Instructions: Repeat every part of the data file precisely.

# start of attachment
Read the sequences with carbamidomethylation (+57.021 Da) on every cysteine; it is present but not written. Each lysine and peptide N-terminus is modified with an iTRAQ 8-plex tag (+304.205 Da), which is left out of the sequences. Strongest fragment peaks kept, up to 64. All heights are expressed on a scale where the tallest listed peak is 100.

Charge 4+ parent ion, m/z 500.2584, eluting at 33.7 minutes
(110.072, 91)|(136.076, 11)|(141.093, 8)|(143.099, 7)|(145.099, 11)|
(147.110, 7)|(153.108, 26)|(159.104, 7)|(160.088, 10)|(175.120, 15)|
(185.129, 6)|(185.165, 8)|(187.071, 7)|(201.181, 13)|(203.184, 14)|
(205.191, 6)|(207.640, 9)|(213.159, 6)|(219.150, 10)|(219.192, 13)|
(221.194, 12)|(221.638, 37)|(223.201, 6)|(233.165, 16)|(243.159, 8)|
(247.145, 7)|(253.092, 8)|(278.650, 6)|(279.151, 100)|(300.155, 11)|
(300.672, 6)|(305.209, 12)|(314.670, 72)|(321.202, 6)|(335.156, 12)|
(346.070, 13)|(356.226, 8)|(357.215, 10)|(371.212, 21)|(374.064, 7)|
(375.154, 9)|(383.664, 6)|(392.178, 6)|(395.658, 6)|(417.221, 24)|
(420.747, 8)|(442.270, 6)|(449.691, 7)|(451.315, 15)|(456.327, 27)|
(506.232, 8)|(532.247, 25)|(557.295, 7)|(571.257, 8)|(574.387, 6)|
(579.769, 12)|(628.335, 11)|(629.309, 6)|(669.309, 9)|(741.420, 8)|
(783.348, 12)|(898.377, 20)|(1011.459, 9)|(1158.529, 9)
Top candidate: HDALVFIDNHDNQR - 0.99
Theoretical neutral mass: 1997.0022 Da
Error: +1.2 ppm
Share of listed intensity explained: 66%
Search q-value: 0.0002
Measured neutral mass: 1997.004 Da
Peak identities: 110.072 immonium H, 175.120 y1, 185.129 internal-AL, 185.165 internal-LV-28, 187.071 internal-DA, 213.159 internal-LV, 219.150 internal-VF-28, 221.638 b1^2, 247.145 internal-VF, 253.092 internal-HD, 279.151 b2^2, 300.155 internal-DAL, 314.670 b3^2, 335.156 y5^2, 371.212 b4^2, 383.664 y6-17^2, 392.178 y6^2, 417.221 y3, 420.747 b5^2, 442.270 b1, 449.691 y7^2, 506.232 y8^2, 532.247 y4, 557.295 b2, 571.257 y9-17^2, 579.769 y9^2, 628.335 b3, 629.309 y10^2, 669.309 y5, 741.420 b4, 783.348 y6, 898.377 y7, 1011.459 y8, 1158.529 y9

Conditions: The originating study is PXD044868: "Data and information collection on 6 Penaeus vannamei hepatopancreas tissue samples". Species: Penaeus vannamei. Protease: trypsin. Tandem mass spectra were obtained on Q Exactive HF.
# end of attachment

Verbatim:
Read the sequences with carbamidomethylation (+57.021 Da) on every cysteine; it is present but not written. Each lysine and peptide N-terminus is modified with an iTRAQ 8-plex tag (+304.205 Da), which is left out of the sequences. Strongest fragment peaks kept, up to 64. All heights are expressed on a scale where the tallest listed peak is 100.

Charge 4+ parent ion, m/z 500.2584, eluting at 33.7 minutes
(110.072, 91)|(136.076, 11)|(141.093, 8)|(143.099, 7)|(145.099, 11)|
(147.110, 7)|(153.108, 26)|(159.104, 7)|(160.088, 10)|(175.120, 15)|
(185.129, 6)|(185.165, 8)|(187.071, 7)|(201.181, 13)|(203.184, 14)|
(205.191, 6)|(207.640, 9)|(213.159, 6)|(219.150, 10)|(219.192, 13)|
(221.194, 12)|(221.638, 37)|(223.201, 6)|(233.165, 16)|(243.159, 8)|
(247.145, 7)|(253.092, 8)|(278.650, 6)|(279.151, 100)|(300.155, 11)|
(300.672, 6)|(305.209, 12)|(314.670, 72)|(321.202, 6)|(335.156, 12)|
(346.070, 13)|(356.226, 8)|(357.215, 10)|(371.212, 21)|(374.064, 7)|
(375.154, 9)|(383.664, 6)|(392.178, 6)|(395.658, 6)|(417.221, 24)|
(420.747, 8)|(442.270, 6)|(449.691, 7)|(451.315, 15)|(456.327, 27)|
(506.232, 8)|(532.247, 25)|(557.295, 7)|(571.257, 8)|(574.387, 6)|
(579.769, 12)|(628.335, 11)|(629.309, 6)|(669.309, 9)|(741.420, 8)|
(783.348, 12)|(898.377, 20)|(1011.459, 9)|(1158.529, 9)
Top candidate: HDALVFIDNHDNQR - 0.99
Theoretical neutral mass: 1997.0022 Da
Error: +1.2 ppm
Share of listed intensity explained: 66%
Search q-value: 0.0002
Measured neutral mass: 1997.004 Da
Peak identities: 110.072 immonium H, 175.120 y1, 185.129 internal-AL, 185.165 internal-LV-28, 187.071 internal-DA, 213.159 internal-LV, 219.150 internal-VF-28, 221.638 b1^2, 247.145 internal-VF, 253.092 internal-HD, 279.151 b2^2, 300.155 internal-DAL, 314.670 b3^2, 335.156 y5^2, 371.212 b4^2, 383.664 y6-17^2, 392.178 y6^2, 417.221 y3, 420.747 b5^2, 442.270 b1, 449.691 y7^2, 506.232 y8^2, 532.247 y4, 557.295 b2, 571.257 y9-17^2, 579.769 y9^2, 628.335 b3, 629.309 y10^2, 669.309 y5, 741.420 b4, 783.348 y6, 898.377 y7, 1011.459 y8, 1158.529 y9

Conditions: The originating study is PXD044868: "Data and information collection on 6 Penaeus vannamei hepatopancreas tissue samples". Species: Penaeus vannamei. Protease: trypsin. Tandem mass spectra were obtained on Q Exactive HF.